4. 268 Ga.App. 306 (601 S.E.2d 701) (2004).
5. Id. at 308(1).
6. Id. at 309(1) (emphasis supplied).
8. See id.; see generally Evans v. Marshall, 253 Ga.App. 439 (559 S.E.2d 165) (2002) (explaining that a trial court errs in finding defendant in default, where answer was not due).
9. See City of Atlanta v. Holder, 309 Ga.App. 811, 814 (711 S.E.2d 332) (2011) (“We review a trial court's ruling on a motion to set aside a judgment under OCGA § 9–11–60(d) for abuse of discretion .”) (citation and punctuation omitted).
10. See Capital Assocs. v. Keoho, 173 Ga.App. 627, 628 (327 S.E.2d 586) (1985) (“Where the alleged nonamendable defect can be developed only by presentation of evidence, it does not constitute grounds for such setting aside.”) (citation omitted).
11. OCGA § 9–11–60(d)(2).
12. See, however, Lucas, supra (determining that notice to the bankruptcy petitioner recommenced the running of the clock).
13. See Stamey v. Policemen's Pension Fund Bd. of Trustees, 289 Ga. 503, 504(1) (712 S.E.2d 825) (2001) (recognizing that a default judgment may be set aside under OCGA § 9–11–60(d) and that an appellate court will review “a trial court's ruling on a motion to set aside a judgment under OCGA § 9–11–60(d) for abuse of discretion”) (citations and punctuation omitted); see also City of Atlanta, supra at 815 (“Once the motion [under OCGA § 9–11–60(d)(2) ] is made, the trial judge becomes the finder of fact based on the evidence presented.”), citing Herringdine v. Nalley Equip. Leasing, 238 Ga.App. 210, 211(2) (517 S.E.2d 571) (1999) (physical precedent only).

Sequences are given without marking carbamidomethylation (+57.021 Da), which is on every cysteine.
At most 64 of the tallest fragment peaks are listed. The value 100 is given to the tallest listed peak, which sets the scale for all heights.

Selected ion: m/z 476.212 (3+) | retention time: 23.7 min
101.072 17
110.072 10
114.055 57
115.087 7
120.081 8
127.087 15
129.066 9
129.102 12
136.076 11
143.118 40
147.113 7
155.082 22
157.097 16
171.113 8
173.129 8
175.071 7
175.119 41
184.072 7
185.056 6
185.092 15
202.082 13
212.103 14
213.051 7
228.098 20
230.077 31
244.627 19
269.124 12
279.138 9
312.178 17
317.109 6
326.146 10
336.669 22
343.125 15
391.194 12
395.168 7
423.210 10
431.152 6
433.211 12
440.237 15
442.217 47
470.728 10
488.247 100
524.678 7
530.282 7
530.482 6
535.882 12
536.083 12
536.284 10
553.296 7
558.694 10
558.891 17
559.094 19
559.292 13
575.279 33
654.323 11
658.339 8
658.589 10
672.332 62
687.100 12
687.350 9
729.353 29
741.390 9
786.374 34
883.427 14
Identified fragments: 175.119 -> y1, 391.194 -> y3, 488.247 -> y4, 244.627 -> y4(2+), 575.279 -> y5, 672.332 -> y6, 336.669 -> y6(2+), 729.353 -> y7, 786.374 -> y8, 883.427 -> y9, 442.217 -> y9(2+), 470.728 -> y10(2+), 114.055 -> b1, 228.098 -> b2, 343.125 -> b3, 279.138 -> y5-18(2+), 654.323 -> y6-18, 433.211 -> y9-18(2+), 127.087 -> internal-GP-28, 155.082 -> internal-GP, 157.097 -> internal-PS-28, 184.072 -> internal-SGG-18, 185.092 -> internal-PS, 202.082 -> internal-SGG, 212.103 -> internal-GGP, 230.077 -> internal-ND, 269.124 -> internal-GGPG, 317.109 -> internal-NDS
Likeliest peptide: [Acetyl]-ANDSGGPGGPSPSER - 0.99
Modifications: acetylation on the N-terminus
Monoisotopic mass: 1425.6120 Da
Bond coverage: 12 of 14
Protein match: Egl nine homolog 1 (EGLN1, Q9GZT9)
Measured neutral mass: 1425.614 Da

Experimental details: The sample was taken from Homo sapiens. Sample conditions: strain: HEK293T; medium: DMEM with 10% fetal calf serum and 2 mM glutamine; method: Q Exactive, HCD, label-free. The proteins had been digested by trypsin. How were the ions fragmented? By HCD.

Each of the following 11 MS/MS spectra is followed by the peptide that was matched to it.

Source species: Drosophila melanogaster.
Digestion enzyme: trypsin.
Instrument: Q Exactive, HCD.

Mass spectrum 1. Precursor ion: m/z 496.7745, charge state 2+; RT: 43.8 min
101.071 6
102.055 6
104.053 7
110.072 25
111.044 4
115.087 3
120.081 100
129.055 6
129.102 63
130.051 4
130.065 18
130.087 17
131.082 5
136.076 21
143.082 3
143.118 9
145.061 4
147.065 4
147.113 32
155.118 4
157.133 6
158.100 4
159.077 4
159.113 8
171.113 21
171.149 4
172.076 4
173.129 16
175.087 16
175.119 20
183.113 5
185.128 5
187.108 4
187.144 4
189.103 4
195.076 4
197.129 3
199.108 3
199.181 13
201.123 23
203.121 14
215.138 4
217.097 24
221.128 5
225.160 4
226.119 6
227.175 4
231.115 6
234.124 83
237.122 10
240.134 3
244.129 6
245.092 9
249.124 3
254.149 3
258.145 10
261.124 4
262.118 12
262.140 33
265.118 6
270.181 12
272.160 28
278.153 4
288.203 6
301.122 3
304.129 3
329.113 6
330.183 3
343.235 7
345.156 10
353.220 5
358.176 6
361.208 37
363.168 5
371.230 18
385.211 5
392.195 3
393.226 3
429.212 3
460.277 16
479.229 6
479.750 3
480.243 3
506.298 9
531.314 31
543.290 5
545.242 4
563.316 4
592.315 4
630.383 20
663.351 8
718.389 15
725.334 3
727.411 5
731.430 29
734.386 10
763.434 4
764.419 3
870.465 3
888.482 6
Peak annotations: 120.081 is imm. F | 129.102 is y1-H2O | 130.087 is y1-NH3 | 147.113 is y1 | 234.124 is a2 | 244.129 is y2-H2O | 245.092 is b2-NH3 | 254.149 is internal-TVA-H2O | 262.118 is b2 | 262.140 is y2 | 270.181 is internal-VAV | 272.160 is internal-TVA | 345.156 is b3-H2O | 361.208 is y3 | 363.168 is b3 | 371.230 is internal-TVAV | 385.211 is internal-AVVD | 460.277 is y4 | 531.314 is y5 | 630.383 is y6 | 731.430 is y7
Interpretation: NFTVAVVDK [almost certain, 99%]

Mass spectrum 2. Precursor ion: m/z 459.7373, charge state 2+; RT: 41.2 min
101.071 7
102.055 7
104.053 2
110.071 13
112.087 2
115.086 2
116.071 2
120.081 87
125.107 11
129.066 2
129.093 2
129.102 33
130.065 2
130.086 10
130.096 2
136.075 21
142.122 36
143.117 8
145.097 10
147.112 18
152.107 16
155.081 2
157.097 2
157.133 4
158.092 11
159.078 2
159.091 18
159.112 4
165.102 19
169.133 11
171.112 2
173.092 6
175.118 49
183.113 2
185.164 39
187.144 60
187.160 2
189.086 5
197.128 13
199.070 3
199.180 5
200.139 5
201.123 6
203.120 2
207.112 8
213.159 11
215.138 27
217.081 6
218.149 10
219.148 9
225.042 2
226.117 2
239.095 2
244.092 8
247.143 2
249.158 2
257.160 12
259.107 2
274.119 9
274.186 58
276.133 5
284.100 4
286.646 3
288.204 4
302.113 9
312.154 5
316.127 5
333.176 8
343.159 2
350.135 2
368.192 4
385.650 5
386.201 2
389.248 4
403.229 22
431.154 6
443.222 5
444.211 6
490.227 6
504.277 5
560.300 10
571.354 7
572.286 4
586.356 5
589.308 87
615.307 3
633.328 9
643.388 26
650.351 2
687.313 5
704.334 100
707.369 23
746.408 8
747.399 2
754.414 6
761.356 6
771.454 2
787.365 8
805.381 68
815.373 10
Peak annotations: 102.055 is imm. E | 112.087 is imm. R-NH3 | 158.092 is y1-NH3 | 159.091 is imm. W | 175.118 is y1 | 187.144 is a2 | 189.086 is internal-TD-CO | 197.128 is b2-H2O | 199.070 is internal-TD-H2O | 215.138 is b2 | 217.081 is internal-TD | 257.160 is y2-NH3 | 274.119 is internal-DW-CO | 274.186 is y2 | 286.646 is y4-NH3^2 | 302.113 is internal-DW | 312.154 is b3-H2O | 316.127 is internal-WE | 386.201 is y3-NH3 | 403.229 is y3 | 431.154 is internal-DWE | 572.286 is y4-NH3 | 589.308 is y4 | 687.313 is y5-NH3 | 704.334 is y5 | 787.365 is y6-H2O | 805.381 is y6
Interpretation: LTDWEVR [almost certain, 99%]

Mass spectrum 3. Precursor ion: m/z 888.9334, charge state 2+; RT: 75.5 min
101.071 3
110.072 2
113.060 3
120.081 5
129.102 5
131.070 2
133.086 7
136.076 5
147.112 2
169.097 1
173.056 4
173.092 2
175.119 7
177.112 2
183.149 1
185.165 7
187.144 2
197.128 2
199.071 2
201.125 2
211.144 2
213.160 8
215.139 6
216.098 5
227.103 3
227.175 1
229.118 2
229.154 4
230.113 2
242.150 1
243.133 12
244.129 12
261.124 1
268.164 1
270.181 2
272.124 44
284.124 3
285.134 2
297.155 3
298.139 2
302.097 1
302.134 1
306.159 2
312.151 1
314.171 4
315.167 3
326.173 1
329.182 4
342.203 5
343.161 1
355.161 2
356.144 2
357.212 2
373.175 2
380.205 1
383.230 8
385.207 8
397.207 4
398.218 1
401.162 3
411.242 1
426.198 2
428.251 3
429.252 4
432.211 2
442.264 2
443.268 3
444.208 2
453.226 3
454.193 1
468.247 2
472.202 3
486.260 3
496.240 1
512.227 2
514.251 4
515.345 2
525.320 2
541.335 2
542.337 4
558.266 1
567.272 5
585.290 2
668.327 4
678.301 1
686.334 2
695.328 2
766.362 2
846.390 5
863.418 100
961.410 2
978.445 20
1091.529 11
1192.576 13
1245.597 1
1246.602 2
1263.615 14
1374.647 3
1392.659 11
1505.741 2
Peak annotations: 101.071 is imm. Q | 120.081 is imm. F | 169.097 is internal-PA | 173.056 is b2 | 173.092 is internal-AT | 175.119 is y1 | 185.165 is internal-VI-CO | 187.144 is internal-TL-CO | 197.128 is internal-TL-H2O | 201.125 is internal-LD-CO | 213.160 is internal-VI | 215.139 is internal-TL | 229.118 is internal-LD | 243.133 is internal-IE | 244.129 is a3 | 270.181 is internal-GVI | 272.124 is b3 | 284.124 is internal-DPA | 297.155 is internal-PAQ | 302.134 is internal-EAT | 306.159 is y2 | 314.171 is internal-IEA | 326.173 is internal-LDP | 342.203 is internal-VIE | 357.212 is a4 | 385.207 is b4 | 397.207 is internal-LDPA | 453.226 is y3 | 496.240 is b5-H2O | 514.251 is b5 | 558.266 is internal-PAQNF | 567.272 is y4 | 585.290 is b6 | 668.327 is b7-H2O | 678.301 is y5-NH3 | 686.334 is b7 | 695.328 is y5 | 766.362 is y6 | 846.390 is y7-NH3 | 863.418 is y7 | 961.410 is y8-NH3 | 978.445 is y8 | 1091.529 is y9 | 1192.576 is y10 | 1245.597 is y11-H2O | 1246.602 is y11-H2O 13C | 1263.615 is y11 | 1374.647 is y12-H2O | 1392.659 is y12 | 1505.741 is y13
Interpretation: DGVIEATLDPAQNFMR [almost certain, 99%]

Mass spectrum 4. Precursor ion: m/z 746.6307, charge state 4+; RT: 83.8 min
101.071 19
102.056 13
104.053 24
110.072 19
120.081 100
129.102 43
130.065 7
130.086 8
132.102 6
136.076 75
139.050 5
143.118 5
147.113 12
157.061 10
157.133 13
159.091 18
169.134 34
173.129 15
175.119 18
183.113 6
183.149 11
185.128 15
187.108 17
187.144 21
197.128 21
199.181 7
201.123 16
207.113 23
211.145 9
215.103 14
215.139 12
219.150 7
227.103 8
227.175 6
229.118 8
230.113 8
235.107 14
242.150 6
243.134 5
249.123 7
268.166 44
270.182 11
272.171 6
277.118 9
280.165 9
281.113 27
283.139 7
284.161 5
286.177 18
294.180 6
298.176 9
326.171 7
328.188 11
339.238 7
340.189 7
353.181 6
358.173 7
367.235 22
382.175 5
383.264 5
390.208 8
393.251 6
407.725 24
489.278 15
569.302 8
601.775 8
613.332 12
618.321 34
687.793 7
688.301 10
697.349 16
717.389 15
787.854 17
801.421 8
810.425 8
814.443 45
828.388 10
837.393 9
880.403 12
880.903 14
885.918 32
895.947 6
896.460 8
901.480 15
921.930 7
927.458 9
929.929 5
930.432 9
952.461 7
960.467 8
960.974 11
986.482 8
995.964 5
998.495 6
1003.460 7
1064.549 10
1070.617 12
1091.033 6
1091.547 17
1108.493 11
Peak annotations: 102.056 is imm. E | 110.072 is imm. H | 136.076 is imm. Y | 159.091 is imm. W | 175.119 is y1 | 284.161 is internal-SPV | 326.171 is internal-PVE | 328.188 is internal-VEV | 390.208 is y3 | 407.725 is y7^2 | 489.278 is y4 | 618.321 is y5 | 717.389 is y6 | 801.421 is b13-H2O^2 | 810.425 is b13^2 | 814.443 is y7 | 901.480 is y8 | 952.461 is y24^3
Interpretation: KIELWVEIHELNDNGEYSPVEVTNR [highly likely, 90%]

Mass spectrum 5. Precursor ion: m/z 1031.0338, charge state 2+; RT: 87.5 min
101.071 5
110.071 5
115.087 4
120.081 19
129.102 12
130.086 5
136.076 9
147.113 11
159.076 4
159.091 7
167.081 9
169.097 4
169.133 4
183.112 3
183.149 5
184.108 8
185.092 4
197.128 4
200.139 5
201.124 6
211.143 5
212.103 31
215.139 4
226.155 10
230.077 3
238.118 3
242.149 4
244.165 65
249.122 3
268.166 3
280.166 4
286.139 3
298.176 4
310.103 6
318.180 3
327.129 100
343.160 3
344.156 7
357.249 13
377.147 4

14. Accord City of Gainesville v. Dodd, 275 Ga. 834, 838–839 (573 S.E.2d 369) (2002) (holding that appellate courts retain discretion in determining whether to apply the right-for-any-reason rule and consider alternative legal theories not addressed by the trial court, or to vacate order and remand for the trial court to consider alternative legal theories in the first instance).
15. See Hiner Transp., Inc. v. Jeter, 293 Ga.App. 704, 706 (667 S.E.2d 919) (2008) (rejecting claim that movant seeking to set aside judgment had waived argument under OCGA § 9–11–60(d)(3); although movant had neither specifically cited that paragraph nor used the term “nonamendable defect,” substance of movant's argument sufficiently raised key issue before the trial court); Jova Daniels Busby, Inc. v. Greenforest Community Baptist Church, 240 Ga.App. 419, 420(1) (523 S.E.2d 629) (1999) (explaining that “Georgia courts must construe pleadings, motions and orders according to their substance and function,” and that “[c]ourts must also construe such documents in a manner consistent with the best interests of justice”) (citation omitted).
17. See generally The Pantry, Inc. v. Harris, 271 Ga.App. 346, 347(2) (609 S.E.2d 692) (2005) (explaining that “the first and essential step against any final judgment, including a default judgment, is a motion to set aside the judgment under OCGA § 9–11–60(d). Only after that motion has been granted may a trial court consider whether to open default under OCGA § 9–11–55.”) (citation omitted).
PHIPPS, Chief Judge.
ELLINGTON, P.J., and BRANCH, J., concur.